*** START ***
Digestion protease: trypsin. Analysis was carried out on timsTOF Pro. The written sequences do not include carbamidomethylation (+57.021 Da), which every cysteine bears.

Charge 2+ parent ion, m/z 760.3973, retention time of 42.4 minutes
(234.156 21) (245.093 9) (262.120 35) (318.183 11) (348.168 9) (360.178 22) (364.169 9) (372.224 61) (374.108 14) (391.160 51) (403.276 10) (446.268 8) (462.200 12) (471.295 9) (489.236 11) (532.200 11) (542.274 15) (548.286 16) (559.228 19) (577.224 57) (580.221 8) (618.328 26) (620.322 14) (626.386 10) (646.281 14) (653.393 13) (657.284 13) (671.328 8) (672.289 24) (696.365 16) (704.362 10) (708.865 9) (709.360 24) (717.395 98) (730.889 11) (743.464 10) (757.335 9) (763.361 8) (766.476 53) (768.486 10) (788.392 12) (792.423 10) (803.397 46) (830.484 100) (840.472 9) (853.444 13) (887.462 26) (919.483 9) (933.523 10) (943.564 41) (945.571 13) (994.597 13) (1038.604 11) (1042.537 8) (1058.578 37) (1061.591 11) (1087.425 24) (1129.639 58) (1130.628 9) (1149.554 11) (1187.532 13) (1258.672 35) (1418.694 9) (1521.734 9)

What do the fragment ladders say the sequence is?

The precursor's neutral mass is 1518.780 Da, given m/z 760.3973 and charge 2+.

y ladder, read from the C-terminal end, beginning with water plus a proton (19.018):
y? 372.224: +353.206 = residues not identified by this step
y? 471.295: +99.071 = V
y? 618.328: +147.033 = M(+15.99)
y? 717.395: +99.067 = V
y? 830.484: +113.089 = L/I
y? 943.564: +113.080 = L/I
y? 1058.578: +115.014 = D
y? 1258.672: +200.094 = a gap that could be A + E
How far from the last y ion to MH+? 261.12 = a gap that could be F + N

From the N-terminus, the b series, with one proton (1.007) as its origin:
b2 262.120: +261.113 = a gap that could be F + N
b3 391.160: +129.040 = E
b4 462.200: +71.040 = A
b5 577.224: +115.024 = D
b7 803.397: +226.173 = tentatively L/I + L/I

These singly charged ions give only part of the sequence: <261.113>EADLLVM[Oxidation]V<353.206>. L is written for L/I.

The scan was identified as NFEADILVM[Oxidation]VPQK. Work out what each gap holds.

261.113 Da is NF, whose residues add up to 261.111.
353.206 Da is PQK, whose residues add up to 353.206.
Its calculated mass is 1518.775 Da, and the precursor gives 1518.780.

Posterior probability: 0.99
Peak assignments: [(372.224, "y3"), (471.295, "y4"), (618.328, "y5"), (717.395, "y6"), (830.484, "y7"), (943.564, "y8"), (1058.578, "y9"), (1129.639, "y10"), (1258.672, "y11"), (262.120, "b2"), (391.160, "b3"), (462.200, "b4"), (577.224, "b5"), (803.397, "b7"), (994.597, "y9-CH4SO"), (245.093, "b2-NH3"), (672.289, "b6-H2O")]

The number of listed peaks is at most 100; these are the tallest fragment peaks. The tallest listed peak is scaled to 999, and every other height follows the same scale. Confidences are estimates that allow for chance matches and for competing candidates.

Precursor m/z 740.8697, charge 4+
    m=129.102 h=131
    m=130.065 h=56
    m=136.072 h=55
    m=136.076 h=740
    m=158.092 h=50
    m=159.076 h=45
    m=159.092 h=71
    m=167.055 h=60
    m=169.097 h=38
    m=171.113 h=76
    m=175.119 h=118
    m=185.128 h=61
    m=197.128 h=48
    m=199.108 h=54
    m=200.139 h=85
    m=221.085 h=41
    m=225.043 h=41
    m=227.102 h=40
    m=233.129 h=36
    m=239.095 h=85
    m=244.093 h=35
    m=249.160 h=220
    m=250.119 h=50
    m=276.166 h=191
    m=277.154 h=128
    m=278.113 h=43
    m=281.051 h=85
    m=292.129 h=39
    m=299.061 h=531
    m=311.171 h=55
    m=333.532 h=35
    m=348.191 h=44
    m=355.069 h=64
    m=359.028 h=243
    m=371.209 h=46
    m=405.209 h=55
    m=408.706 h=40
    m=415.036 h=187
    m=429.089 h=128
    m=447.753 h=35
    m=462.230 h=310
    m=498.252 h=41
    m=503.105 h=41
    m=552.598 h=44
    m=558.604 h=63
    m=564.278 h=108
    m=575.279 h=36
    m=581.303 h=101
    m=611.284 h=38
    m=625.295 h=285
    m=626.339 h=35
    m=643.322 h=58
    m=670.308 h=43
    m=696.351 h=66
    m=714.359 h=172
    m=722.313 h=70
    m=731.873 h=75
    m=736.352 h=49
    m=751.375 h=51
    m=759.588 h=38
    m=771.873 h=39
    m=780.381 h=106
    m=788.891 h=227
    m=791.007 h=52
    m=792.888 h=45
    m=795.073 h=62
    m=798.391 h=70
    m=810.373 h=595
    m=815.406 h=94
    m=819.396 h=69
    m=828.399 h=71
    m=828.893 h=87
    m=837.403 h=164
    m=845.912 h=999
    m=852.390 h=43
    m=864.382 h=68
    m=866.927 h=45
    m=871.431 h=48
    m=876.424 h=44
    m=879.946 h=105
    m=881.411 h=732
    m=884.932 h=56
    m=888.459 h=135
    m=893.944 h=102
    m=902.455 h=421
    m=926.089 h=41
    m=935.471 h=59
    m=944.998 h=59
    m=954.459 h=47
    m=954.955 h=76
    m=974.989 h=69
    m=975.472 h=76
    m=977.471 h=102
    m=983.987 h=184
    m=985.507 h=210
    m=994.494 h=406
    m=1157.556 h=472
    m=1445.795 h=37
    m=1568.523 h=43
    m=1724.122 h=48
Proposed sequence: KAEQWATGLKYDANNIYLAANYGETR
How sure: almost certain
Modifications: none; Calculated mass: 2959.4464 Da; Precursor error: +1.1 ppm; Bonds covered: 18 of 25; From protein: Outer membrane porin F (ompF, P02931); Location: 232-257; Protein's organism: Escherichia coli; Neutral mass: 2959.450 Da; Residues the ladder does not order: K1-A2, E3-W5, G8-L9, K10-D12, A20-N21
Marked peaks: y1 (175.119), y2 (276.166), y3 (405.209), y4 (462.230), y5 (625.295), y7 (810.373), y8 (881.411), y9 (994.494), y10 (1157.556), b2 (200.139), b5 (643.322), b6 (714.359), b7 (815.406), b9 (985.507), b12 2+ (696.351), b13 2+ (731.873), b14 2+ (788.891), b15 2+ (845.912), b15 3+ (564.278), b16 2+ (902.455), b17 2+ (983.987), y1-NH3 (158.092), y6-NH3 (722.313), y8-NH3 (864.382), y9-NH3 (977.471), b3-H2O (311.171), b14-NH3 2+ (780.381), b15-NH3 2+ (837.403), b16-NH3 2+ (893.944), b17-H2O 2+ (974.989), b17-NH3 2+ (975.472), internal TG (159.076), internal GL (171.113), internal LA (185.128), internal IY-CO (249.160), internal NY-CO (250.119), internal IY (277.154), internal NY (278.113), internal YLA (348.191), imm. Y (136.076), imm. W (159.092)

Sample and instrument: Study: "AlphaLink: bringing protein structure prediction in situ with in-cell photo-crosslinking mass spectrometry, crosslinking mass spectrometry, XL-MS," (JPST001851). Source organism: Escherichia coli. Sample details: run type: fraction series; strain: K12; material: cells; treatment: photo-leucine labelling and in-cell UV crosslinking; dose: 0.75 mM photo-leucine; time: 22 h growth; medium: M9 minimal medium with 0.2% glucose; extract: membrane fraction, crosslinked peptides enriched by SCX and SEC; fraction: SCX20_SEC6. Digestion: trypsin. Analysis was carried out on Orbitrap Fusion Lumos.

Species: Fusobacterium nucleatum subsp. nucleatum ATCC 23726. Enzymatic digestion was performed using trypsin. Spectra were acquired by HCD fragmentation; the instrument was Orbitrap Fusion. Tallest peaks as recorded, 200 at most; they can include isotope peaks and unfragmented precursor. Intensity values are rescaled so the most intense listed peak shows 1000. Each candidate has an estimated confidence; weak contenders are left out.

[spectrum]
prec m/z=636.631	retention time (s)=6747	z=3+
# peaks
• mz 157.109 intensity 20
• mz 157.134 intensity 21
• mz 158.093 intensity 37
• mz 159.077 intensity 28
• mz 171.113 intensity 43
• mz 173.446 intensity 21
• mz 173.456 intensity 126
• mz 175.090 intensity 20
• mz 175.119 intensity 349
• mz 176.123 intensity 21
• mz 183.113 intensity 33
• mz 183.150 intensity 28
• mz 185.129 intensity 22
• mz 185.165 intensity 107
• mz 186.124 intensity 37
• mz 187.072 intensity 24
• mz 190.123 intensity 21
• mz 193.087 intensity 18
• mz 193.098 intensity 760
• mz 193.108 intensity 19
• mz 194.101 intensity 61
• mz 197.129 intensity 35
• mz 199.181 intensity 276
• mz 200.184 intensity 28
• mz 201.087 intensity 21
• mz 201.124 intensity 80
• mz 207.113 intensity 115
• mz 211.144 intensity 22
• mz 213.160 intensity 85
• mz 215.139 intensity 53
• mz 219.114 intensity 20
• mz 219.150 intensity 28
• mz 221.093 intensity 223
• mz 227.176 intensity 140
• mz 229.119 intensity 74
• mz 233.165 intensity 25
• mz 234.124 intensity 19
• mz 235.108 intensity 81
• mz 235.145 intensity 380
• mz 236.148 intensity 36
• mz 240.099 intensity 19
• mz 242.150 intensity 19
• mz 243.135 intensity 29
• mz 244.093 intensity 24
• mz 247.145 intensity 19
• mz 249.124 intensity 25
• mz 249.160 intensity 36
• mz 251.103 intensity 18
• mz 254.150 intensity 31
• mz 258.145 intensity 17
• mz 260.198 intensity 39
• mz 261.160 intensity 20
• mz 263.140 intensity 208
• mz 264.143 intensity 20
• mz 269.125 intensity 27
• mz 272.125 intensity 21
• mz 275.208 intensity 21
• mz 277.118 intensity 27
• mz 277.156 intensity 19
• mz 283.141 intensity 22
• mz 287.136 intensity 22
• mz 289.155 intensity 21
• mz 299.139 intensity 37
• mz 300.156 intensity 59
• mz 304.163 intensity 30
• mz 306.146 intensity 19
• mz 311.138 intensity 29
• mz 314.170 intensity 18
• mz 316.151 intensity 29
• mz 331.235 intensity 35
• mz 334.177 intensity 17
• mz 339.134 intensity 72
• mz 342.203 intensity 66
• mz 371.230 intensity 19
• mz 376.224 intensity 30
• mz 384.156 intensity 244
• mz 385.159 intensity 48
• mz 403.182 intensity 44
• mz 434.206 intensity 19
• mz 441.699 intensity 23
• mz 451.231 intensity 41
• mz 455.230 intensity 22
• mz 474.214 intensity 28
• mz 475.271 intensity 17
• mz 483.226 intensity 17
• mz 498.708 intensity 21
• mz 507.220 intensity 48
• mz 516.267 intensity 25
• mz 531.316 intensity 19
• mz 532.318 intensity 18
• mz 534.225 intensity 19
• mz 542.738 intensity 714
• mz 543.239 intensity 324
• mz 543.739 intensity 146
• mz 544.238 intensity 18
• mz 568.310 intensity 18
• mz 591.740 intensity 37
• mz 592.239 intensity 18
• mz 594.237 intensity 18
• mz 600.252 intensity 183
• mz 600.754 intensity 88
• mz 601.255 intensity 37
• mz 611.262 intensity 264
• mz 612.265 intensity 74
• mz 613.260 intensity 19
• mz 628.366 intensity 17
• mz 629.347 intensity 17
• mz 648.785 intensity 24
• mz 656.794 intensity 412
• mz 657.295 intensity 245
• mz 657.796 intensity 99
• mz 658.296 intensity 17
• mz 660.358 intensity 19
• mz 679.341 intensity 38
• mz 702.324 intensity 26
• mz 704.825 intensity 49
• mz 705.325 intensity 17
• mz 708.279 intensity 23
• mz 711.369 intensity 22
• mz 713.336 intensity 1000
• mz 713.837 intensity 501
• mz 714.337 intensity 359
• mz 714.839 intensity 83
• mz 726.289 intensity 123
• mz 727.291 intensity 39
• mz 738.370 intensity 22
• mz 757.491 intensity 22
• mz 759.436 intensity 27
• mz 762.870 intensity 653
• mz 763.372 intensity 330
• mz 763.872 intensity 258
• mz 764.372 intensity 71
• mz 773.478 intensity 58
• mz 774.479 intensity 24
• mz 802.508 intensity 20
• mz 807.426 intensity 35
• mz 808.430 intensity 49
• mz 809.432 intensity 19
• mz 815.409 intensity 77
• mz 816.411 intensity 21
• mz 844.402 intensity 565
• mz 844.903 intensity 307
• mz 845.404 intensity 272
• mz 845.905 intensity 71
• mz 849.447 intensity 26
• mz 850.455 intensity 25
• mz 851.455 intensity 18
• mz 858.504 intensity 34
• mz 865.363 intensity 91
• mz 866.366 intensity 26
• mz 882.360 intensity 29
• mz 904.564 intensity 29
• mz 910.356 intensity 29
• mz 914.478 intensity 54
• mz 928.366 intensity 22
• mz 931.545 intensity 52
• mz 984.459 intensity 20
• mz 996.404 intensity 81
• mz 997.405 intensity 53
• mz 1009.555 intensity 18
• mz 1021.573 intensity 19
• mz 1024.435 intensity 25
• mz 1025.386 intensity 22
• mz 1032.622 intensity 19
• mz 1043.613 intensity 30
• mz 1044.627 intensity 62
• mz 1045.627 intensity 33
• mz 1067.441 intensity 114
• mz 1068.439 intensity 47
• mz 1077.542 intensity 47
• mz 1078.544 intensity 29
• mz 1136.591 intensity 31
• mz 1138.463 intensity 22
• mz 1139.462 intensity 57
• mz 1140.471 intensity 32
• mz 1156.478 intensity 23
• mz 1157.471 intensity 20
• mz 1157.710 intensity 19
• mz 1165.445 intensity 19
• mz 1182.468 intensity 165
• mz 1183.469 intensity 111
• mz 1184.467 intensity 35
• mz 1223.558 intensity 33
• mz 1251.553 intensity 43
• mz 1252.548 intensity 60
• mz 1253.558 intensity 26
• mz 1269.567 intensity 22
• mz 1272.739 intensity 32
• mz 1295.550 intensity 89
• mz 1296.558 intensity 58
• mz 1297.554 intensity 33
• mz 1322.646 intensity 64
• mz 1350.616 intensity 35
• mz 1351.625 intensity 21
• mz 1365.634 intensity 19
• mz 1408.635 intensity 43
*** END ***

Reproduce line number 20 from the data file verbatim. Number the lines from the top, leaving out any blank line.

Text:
b5 577.224: +115.024 = D